Wilfred Owen Vs. War Wilfred Owen he destroys the image of pride soldiers ‘ Bent double, like old beggars under sacks,’ This makes you picture strong, powerful soldiers bent over tired, and under these big rucksacks that weigh pounds. Owen puts this in the poem to show volunteer what they are in for, and that its not just fun and a ‘game’ that Jessie Pope suggest in her poem ‘Who’s for the game?’ Owens states that the soldiers would carry on whatever, ‘But limped on, blood-shod. All went lame: all blind’ That suggest that whatever happen to them they carried on even if they were hurt going blind, or going lame. Owen uses this to show people how hard it was and that it was not fun to be fighting. The soldiers were tired.
In Owen’s poem “Dulce est Decorum et,” the poet uses similes to create a visual image of the terrifying experience he had during war. He uses the simile “Bent-double, like old beggars under sacks” (line 1) to describe his physical condition. He is unable to walk straight because the injuries he has sustained fighting in war make it hard on him to find his strength. He compares his sleep deprivation to being “Drunk with fatigue,” (7) comparing it to the inability to fully control his body. Owen also speaks about how war affects soldiers even in their sleep.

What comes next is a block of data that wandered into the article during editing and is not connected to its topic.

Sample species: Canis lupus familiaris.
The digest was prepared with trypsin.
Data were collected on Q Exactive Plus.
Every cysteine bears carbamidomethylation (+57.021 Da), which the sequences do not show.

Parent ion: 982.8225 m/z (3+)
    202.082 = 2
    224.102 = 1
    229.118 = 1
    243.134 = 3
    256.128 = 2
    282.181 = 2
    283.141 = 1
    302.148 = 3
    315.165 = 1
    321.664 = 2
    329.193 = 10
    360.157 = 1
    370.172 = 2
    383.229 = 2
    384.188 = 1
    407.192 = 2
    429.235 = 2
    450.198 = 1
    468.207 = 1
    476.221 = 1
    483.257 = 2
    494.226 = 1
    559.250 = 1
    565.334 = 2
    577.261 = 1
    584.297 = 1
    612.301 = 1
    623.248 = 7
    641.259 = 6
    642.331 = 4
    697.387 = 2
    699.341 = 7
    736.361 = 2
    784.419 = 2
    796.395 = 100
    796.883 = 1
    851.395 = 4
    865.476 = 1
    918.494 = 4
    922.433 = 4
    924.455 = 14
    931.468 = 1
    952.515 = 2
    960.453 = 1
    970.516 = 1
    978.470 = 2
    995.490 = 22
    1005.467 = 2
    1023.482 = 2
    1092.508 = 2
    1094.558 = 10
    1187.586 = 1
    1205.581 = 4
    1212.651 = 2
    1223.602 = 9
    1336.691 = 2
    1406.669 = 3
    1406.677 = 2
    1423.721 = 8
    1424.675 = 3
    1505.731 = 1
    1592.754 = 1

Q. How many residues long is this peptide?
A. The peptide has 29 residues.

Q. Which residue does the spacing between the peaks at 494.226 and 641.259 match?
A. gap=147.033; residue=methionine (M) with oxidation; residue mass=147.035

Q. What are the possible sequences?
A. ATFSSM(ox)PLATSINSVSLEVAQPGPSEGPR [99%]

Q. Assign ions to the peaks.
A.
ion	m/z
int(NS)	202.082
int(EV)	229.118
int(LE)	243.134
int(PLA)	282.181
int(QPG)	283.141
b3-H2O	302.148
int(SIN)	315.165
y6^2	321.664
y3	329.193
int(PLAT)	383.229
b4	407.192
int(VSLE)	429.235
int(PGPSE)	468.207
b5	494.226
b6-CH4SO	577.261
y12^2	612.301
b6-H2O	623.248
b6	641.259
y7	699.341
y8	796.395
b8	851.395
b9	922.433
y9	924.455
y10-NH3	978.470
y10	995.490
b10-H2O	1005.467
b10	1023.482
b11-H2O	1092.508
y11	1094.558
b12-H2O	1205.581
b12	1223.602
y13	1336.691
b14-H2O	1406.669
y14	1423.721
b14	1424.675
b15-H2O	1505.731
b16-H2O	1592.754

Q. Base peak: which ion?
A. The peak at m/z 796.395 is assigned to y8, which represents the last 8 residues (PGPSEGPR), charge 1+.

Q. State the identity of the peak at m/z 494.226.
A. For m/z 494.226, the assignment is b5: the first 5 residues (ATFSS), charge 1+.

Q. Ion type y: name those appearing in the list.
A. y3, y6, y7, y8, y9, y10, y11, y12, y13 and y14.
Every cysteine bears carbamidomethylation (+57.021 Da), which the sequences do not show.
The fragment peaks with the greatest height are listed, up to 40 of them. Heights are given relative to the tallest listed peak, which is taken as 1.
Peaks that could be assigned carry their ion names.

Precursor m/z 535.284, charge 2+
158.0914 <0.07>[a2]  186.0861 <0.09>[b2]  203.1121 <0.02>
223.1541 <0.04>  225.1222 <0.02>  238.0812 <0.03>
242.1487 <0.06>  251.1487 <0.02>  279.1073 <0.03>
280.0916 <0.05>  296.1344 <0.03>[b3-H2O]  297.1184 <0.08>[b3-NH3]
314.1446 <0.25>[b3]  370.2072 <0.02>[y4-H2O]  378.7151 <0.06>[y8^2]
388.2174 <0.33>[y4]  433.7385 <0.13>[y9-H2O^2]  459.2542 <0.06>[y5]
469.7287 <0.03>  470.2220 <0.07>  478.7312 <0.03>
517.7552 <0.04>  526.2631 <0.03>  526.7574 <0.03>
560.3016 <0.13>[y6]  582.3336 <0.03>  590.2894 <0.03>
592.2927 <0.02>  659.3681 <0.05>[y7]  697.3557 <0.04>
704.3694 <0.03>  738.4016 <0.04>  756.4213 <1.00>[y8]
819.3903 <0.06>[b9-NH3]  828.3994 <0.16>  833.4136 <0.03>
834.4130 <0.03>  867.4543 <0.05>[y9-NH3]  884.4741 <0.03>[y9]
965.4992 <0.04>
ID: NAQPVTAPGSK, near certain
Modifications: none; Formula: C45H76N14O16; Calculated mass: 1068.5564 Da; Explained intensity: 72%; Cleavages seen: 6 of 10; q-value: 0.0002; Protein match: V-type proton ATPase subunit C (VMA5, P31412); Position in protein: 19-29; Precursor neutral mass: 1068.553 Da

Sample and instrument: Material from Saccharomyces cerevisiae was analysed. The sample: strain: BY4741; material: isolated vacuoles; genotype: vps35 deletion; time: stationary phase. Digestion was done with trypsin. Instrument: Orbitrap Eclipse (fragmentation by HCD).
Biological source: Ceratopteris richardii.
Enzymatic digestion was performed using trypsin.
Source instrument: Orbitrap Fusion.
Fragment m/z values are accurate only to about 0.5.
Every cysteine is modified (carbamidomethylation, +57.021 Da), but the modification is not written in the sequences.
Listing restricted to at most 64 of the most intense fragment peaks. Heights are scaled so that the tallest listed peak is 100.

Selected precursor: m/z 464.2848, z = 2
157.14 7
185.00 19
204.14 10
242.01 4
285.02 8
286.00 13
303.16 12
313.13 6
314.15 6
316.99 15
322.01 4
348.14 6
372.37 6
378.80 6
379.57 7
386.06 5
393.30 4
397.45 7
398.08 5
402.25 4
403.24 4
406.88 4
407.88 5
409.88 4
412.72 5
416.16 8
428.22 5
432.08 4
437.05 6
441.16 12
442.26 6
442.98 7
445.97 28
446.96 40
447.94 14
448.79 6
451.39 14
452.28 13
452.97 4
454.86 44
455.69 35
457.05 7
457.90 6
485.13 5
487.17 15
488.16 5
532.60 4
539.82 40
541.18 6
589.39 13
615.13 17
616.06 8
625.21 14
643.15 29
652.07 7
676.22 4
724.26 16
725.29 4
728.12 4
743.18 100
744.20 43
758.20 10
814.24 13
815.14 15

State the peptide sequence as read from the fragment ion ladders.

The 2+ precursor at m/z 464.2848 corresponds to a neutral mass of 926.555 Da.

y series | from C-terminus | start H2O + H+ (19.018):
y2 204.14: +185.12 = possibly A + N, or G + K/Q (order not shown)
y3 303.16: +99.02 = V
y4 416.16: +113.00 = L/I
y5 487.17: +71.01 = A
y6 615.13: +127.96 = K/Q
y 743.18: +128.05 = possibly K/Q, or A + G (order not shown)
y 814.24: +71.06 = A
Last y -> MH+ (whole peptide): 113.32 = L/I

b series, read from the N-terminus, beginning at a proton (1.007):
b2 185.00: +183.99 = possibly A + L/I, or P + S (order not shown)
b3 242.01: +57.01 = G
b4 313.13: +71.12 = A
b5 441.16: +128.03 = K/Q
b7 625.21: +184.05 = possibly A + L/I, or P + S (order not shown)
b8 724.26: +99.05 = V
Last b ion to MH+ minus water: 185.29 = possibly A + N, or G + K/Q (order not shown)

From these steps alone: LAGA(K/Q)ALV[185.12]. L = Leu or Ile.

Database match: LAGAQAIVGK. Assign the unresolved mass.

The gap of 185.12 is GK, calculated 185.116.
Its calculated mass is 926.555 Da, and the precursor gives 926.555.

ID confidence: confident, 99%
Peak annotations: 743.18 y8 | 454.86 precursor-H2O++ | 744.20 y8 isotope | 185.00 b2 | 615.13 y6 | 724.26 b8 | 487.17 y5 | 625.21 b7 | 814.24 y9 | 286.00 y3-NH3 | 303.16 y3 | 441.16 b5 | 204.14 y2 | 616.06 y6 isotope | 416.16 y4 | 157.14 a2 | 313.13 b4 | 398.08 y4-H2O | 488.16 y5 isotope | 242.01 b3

In World War One the soldiers were not taken care of very well and were made to live in very horrible conditions. In Dulce et Decorum Est Wilfred Owen shows the problems of war through the mustard gas. They all “[fit] the clumsy helmets just in time” except for one soldier who starts to drown in his own fluids. He starts choking and lunging at the other men, but nothing can be done to help him. He is then flung onto a cart and shipped away.
This stanza contains a lot of simile and metaphors that shows us how crushed these men are, physically and mentally. Soldiers are turning their back to the lights of the battle field “Till on the haunting flares we turned ours backs”. Exhausted, their knees are touching “knock-kneed”, tired of supporting their heavy backpack “like old beggars under sacks”. The condition of the poor soldiers is so miserable that the author compare them to “old beggars” and “hags” (ugly old woman). Some men had lost their boots and the only shoes they have is the blood on their feet “blood-shod”.
The poem depicts the struggles of a soldiers return to base camp. It defies the image created by the government by displaying how gruesome and horrific the conditions that these men had to survive through. The poem has been written as four uneven stanzas this has been done purposefully to express how unpredictable war is. With the varying lengths of stanzas the breaks become unexpected in the poem; the reader is given the impression of how erratic war is, only given short moments of respite, with no predictability throughout the years on the frontline. Owen begins his work with a strong use of imagery to portray the conditions and the state of the soldiers.